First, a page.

By the act chapter 369 of the Laws of 1875, any railroad company was authorized to take a lease of all or part of the Bleecker Street and Fulton Ferry Railroad Company, provided the stockholders of that company, holding a majority of stock, assented thereto. On the 10th day of January, 1876, the Bleecker Street and Fulton Ferry Railroad Company, as party of the first part, duly executed and delivered to the defendant, the Twenty-third Street Railroad Company, as party of the second part, a lease, whereby it demised and leased to the defendant, its successors and assigns, the railroad of the party of the first part, and the extensions thereof, "which the party of the first part is authorized to construct, together with all the property, real and personal, pertaining to and connected with said railroad and extensions, except its depot and stable grounds and premises held under lease from the mayor, aldermen and commonalty of the city of New York, and the buildings thereon, now in use by the party of the first part; also all cars, horses, harness and rolling stock; also the rights, licenses and privileges of the party of the first part, possessed and enjoyed under and by virtue of chapter 514 of the Laws of 1860, and chapter 199 of the Laws of 1873, and chapter 389 of the Laws of 1875, and of any and every act passed and to be passed amendatory thereof; to have, use and hold the right and interest of the party of the first part in all and singular the above demised premises, property, estate, effects, privileges, licenses and immunities aforesaid unto the party of the second part, its successors and assigns, from the day of the date hereof, for and during the term of ninety-nine years, yielding and paying therefor unto the party of the first part, its successors or assigns," in addition to a present consideration of $50,000, to be applied towards liquidating the floating debt of the party of the first part, an annual rent as follows: An annual dividend of one and one-half of one per cent upon the capital stock of the party of the first part, "it being understood that the dividends to be paid as aforesaid shall and may be paid directly to the respective stockholders," and "semi-annually the interest accruing and to become due and payable from and after the 1st day of July, 1876, upon $700,000 of first mortgage bonds, made by the party of the first part and now outstanding." It was further provided that the party of the first part should, during the continuance of the lease, retain and keep its organization, and also as follows: "And the party of the first part also covenants and agrees that, upon the request of the party of the second part, it will execute to any railroad company a lease of any portion of the railroad, or extension, or property herein referred to, on such conditions as the party of the second part may propose, or that it will join the said party of the second part in such leases."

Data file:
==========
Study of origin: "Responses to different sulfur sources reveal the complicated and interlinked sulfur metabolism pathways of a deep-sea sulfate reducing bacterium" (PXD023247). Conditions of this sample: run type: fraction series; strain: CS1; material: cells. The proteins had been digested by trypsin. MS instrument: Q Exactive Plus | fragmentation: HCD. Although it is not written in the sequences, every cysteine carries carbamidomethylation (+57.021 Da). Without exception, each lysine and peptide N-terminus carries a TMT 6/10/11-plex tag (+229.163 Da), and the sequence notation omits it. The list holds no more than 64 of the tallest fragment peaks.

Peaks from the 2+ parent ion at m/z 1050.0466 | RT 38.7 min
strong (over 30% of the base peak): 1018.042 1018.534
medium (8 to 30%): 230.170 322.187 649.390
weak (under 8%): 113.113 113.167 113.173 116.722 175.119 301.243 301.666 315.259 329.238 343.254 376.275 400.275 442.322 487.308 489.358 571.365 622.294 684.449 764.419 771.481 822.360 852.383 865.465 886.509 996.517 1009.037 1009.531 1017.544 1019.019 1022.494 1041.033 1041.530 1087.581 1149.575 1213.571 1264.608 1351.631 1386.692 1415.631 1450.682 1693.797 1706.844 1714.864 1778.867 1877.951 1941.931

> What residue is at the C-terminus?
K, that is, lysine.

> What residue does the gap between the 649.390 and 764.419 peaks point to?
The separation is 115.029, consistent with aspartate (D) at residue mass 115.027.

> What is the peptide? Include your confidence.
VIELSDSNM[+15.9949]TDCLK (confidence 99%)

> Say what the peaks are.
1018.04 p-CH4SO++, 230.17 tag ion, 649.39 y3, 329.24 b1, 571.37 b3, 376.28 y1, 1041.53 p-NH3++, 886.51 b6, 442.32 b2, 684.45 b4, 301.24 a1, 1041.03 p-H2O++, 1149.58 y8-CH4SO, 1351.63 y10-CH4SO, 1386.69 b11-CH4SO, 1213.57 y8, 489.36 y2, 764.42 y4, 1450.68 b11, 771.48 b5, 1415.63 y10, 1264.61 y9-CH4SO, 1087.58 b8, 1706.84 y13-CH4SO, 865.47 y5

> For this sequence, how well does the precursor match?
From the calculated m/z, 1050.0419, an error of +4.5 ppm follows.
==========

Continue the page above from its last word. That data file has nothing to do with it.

Under and pursuant to the lease, the defendant, on or about September 29, 1876, entered upon the demised property, but it has operated only a portion of the road demised, the remainder thereof having been leased to and operated by other companies. A demand has frequently been made upon defendant and upon the Bleecker Street and Fulton Ferry Railroad Company for the statement required by the act, chapter 647 of the Laws of 1873, and for the payment of the percentage specified in that act; but such statement and payment have been refused although the gross receipts from the exercise and operation by the defendant of the franchises and of the railroad have been very large. The courts below have held that the act chapter 647 of the Laws of 1873 was a constitutional exercise of legislative power, and that the defendant is liable to pay the one per cent of the gross receipts as therein specified. It is claimed on behalf of the defendant that the act chapter 647 of the Laws of 1873 is unconstitutional, and imposed no obligation upon the Bleecker Street and Fulton Ferry Railroad Company to pay the percentage therein specified.